The Offering by Bob Mustin

A mixture of new age mysticism and Olmec legends result in a plan to wake a slumbering god.

Hallowed Ground by Jeff Suess

A rather well executed civil war story. The author executes a some really great reversals in the story. Those who tend to the dead are not always scavengers of unpure purpose.

The Seventh Plague by Allie Marini Batts

A beautiful piece of prose-poetry regarding the burning of Florida finishes up the anthology.

 

A Scanner Darkly by Philip K. Dick

Philip K. Dick's works have been quite popular for film adaptations, starting with Blade Runner, an adaptation of Do Androids Dream of Electric Sheep? starring Harrison Ford in 1982. Sadly, Dick died from a stroke four months before the film was released. Total Recall followed in 1990, based of Dick's story "We Can Remember it for You Wholesale", starring Arnold Schwarzenegger. Screamers, based on the short story "Second Variety" was released in 1995, starring Peter Weller. Minority Report, based on the short story of the same name, was released in 2002, starring Tom Cruise. A smaller film, Imposter was released in 2002, starring Gary Sinise and Vincent D'Onofrio, based on a short story of the same name. The Ben Affleck movie Paycheck was released in 2003, continuing the more recent trends to leave the name the same. In 2007, Nicolas Cage starred in Next, a loose adapation of Dick's short story "The Golden Man". Before Next was A Scanner Darkly. While I have a particular fondness for Blade Runner, it's more clearly an adaptation than Scanner, which stays much closer to the novel. The movie is rotoscoped, each frame was originally shot on film with the cast, including Keanu Reeves, Robert Downey Jr., Woody Harrelson, Winona Ryder and Rory Cochane.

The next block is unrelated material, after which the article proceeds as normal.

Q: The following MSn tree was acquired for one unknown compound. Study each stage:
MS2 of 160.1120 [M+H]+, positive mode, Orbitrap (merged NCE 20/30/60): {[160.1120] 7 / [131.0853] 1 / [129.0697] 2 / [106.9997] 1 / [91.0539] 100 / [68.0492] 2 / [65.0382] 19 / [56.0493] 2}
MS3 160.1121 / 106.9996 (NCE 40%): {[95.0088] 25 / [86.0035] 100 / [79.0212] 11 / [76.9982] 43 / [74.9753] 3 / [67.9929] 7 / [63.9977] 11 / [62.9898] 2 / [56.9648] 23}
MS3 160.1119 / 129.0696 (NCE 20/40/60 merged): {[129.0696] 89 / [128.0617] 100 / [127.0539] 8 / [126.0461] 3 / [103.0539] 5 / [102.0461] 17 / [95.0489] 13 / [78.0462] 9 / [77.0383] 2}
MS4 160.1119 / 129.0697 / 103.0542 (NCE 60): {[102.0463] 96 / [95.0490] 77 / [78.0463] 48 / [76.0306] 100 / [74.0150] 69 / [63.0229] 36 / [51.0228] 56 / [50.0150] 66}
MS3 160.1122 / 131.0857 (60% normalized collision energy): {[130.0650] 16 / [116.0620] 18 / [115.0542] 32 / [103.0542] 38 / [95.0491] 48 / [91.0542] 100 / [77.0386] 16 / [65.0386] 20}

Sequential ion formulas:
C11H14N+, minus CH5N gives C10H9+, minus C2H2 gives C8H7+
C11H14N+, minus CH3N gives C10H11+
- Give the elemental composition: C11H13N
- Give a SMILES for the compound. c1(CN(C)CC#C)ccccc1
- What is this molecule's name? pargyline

This is not the first of Richard Linklater's films to do so, he previously directed A Waking Life, which was done in a similar - albeit simplified - style. The visual style of the film is in a very large part what makes this such a compelling adaptation.

The story follows Bob Arctor/Fred, a junkie/undercover narc undergoing a steady drug-induced dissociate identity disorder. A combination of the drug, Substance D, and his dual roles as dealer and undercover agent cause him to lose his grip on reality. Particularly important is the so called "scramble suit" in which Arctor "cannot be identified by voice, or by even technological voiceprint, or by appearance" as it renders him "like a vague blur and nothing more".

The breakdown of reality in the story is perfectly suited to the visual style. The rotoscoping of the film acts in many ways like the scramble suit, carefully masking the reality beneath. Both of these effects are of course substituting for the "mors ontologica", the death of the subject experienced by those addicted to the drug Substance D.

Both the novel and the movie treat an important issue, as relevant in today's society as it was in 1977. It's in many ways one of the most humanizing of Dick's stories, and is clearly based on very personal events in his life. The story is one of my favourites, and I think the film is a very worthy adaptation.